In a statement to The Student, Provost and Dean of the Faculty Catherine Epstein wrote, “The financial parameters were clearly communicated to the LAs prior to their accepting the positions, and, of course, accepting the positions was their decision.”

Language Assistant B said that the college “took advantage of the fact that we all had taken a leave of absence from our jobs or didn’t apply for one. We could not have another job during our program because we worked full time and couldn’t resign from this program because we wouldn’t be able to find another one, in addition to losing our status as a Fulbrighter.”

Being a Fulbright scholarship recipient is “a great privilege,” they reflected, but the college’s treatment “didn’t reflect our importance.”

Some LAs also pointed out the challenges faced by those who did come to Amherst in person during the 2020-2021 academic year.

“Due to the uncertainty of whether they would be able to come to the U.S. and the nature of the pandemic, only one Language Assistant accepted to come,” explained one LA, Language Assistant C. “The Office of Financial Aid did not realize he was not being paid for his work during the spring semester of 2021. His payment was initially intended to be processed in the following academic year (2021-2022). However, his payment was finally made in late June after he and his language department coordinator insisted on the matter.”

On Oct. 17, 2019, language assistants at the college led "Tertulia," a gathering of people to talk about cultural matters in Spanish. The group discussed festivals held in November in Cartagena, Columbia, Salta, Argentina, and Uruguay. Photo courtesy of Maria Stenzel.

With the full return to in-person learning this year, all of the LAs have also returned to the college in person. While many aspects of their situation have improved, they report that the pandemic has magnified a deeper-running issue with their compensation. In particular, the LA stipend is equivalent to $9.58 per hour, $4.67 below the minimum wage in Massachusetts, said Language Assistant A.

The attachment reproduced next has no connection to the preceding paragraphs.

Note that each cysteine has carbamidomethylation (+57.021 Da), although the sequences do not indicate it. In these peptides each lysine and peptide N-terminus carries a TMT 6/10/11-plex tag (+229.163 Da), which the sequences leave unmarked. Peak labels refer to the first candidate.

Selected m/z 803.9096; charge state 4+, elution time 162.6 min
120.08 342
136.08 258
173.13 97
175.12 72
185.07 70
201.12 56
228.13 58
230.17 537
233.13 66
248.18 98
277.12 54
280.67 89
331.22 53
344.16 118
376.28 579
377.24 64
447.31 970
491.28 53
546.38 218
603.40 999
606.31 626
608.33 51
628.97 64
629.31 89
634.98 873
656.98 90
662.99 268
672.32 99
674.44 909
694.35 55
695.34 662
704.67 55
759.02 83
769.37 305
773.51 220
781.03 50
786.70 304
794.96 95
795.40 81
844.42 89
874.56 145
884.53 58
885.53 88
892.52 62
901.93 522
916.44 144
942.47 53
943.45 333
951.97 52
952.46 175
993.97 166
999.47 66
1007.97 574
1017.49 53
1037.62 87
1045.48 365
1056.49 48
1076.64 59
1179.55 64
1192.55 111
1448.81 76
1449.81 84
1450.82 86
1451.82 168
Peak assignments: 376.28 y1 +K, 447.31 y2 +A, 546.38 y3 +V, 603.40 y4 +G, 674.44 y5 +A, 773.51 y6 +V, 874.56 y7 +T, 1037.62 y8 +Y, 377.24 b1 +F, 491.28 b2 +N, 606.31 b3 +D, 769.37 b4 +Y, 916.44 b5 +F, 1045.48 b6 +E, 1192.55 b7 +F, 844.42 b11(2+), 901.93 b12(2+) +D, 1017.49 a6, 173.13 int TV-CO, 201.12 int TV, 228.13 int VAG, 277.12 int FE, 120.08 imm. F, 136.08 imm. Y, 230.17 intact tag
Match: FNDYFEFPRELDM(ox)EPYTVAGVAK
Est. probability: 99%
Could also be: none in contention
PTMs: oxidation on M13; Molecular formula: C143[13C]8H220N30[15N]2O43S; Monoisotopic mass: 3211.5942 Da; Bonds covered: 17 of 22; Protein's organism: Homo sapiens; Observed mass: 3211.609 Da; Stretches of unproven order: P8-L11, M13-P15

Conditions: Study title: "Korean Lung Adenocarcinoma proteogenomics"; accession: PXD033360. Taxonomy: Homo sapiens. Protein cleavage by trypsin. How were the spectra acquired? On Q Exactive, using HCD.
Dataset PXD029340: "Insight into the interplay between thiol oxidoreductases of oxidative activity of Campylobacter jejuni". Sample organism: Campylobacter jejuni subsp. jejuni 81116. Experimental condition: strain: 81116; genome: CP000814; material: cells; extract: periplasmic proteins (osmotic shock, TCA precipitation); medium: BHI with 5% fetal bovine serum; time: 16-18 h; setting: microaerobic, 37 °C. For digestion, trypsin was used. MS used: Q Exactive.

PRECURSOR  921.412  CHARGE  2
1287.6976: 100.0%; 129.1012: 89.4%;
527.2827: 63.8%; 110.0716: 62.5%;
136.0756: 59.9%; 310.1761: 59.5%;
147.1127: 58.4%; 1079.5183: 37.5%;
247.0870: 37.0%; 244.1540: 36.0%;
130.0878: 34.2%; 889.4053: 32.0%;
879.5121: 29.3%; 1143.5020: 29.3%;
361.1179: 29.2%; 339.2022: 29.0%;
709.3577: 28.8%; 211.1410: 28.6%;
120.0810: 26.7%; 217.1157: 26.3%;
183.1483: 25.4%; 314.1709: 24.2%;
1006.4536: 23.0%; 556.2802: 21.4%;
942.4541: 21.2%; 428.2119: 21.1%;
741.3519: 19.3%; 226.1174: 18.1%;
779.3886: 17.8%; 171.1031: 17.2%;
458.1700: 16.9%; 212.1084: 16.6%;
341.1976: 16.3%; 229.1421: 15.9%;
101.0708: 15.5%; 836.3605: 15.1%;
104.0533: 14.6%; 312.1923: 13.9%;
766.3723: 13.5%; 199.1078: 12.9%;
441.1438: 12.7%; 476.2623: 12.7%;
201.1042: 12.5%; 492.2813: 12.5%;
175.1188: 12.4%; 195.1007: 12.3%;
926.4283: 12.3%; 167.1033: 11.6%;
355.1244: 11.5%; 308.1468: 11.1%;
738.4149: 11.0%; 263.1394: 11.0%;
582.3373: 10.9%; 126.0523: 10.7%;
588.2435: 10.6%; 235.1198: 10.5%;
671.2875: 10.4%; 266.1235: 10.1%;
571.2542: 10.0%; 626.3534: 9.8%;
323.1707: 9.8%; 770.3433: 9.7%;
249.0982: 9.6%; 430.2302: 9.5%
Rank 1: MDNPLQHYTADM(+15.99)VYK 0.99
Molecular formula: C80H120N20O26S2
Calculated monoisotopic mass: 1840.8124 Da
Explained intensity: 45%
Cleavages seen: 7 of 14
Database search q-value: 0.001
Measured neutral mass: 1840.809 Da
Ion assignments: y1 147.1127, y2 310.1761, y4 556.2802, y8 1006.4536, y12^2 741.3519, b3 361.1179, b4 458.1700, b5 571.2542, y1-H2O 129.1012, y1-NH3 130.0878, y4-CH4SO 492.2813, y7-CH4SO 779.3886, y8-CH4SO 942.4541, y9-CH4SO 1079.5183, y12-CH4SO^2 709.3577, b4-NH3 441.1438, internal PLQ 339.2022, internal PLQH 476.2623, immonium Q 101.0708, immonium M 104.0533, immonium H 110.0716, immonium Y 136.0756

According to Epstein, payment for LAs does not follow the same guidelines as regular student jobs and thus does not follow Massachusetts’ raise in the minimum wage. “The language assistants are not paid an hourly rate,” Epstein told The Student. “Next year we will raise the LA stipend from $6,900 to $7,700.”

Language Assistant A expressed his hopes for future LAs who come to work at Amherst. “I hope that incoming Fulbright language assistants can have a better experience without Covid, with the support of the departments that we have had but also sufficient financial support in case they have to work remotely,” they said.

Note, March 9, 2022: A previous version of this article contained a group photo of current LAs at the college. The photo was removed after it was brought to our attention that not all of the LAs in the photo had consented to it being published. The views expressed by the LAs quoted in this article represent only the experiences of those who provided comment, and are not to be attributed to all LAs who were pictured in the photo.